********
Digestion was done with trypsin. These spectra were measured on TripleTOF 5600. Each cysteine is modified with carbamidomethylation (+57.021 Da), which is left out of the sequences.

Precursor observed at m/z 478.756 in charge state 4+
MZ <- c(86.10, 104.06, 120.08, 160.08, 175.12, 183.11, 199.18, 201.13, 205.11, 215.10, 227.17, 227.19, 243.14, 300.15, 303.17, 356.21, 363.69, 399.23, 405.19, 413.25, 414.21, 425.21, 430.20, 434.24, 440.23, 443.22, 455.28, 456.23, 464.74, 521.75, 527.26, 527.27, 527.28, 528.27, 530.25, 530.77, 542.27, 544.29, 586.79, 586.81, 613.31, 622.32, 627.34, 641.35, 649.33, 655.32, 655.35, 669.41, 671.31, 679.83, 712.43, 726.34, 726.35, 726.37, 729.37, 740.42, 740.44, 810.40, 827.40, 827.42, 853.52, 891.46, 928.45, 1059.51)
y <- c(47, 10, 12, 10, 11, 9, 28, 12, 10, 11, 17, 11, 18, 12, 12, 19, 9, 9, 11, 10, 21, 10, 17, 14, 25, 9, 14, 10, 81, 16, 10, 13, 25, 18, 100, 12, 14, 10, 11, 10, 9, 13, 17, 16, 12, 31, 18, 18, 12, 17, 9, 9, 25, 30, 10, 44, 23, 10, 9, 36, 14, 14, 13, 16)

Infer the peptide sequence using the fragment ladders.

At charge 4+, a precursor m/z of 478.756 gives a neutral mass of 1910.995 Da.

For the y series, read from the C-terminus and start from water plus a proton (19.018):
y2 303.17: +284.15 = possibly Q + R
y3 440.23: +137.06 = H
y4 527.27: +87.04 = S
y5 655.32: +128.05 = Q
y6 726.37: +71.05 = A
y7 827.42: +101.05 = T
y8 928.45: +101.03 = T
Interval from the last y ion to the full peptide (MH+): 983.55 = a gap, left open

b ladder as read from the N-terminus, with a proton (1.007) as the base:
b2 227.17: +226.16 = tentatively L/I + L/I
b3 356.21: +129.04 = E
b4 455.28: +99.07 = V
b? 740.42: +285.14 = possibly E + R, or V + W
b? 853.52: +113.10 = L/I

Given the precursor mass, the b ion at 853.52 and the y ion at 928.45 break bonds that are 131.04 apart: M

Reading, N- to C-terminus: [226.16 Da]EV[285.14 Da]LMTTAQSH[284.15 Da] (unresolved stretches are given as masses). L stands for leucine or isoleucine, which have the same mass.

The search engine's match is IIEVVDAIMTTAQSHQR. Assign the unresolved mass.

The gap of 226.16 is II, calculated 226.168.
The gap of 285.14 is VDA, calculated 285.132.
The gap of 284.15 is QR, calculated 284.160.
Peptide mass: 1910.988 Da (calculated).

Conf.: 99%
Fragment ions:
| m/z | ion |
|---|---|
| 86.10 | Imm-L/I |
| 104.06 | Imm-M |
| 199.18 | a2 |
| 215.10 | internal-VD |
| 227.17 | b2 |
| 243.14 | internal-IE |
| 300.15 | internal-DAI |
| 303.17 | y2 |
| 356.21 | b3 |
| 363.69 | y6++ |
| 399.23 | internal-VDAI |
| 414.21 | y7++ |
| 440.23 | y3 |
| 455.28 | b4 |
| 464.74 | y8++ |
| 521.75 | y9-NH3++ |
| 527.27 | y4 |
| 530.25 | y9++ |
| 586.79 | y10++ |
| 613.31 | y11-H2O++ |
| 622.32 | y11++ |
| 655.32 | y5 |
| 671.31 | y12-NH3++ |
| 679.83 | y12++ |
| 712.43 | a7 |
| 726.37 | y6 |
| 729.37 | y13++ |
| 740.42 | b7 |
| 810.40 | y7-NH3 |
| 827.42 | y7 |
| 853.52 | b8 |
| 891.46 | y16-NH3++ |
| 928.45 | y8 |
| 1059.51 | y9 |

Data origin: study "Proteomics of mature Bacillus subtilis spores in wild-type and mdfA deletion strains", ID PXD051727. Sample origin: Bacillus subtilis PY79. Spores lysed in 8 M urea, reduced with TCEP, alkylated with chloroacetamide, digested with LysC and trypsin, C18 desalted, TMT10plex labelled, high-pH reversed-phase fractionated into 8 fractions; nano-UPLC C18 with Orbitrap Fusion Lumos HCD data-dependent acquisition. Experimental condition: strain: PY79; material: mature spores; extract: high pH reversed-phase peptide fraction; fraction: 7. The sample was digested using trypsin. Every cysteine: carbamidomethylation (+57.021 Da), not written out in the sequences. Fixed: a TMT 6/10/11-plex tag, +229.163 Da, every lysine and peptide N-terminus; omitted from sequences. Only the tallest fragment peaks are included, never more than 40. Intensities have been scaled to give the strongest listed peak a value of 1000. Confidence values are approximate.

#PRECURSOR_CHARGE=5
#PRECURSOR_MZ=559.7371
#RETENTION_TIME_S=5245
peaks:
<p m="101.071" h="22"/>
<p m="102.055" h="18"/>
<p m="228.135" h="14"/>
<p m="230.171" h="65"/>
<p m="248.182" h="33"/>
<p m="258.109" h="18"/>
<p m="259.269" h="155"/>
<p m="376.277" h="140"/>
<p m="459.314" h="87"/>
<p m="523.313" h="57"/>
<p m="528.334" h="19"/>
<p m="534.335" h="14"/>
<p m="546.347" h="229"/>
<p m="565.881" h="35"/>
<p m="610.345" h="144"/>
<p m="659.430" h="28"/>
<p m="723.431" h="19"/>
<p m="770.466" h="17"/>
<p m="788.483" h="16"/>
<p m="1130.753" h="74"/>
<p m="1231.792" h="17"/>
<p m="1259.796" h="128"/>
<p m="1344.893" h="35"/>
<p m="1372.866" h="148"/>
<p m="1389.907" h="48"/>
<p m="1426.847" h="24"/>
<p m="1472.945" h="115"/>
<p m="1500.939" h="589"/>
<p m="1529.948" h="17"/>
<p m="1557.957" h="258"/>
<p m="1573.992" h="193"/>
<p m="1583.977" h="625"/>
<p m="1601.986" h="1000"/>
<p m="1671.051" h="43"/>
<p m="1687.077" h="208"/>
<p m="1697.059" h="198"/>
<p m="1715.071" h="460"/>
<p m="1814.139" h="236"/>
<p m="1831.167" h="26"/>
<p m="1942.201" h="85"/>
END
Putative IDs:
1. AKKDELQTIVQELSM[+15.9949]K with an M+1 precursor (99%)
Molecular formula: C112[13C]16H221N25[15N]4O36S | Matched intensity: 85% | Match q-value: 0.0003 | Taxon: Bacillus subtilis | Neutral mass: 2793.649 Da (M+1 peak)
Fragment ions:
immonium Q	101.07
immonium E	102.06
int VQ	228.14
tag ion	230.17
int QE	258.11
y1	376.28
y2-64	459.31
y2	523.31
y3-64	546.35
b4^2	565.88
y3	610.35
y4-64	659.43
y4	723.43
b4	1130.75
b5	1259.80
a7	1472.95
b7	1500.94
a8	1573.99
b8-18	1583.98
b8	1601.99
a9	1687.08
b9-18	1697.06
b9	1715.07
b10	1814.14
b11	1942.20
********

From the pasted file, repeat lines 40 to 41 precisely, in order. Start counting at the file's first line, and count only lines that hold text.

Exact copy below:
| 303.17 | y2 |
| 356.21 | b3 |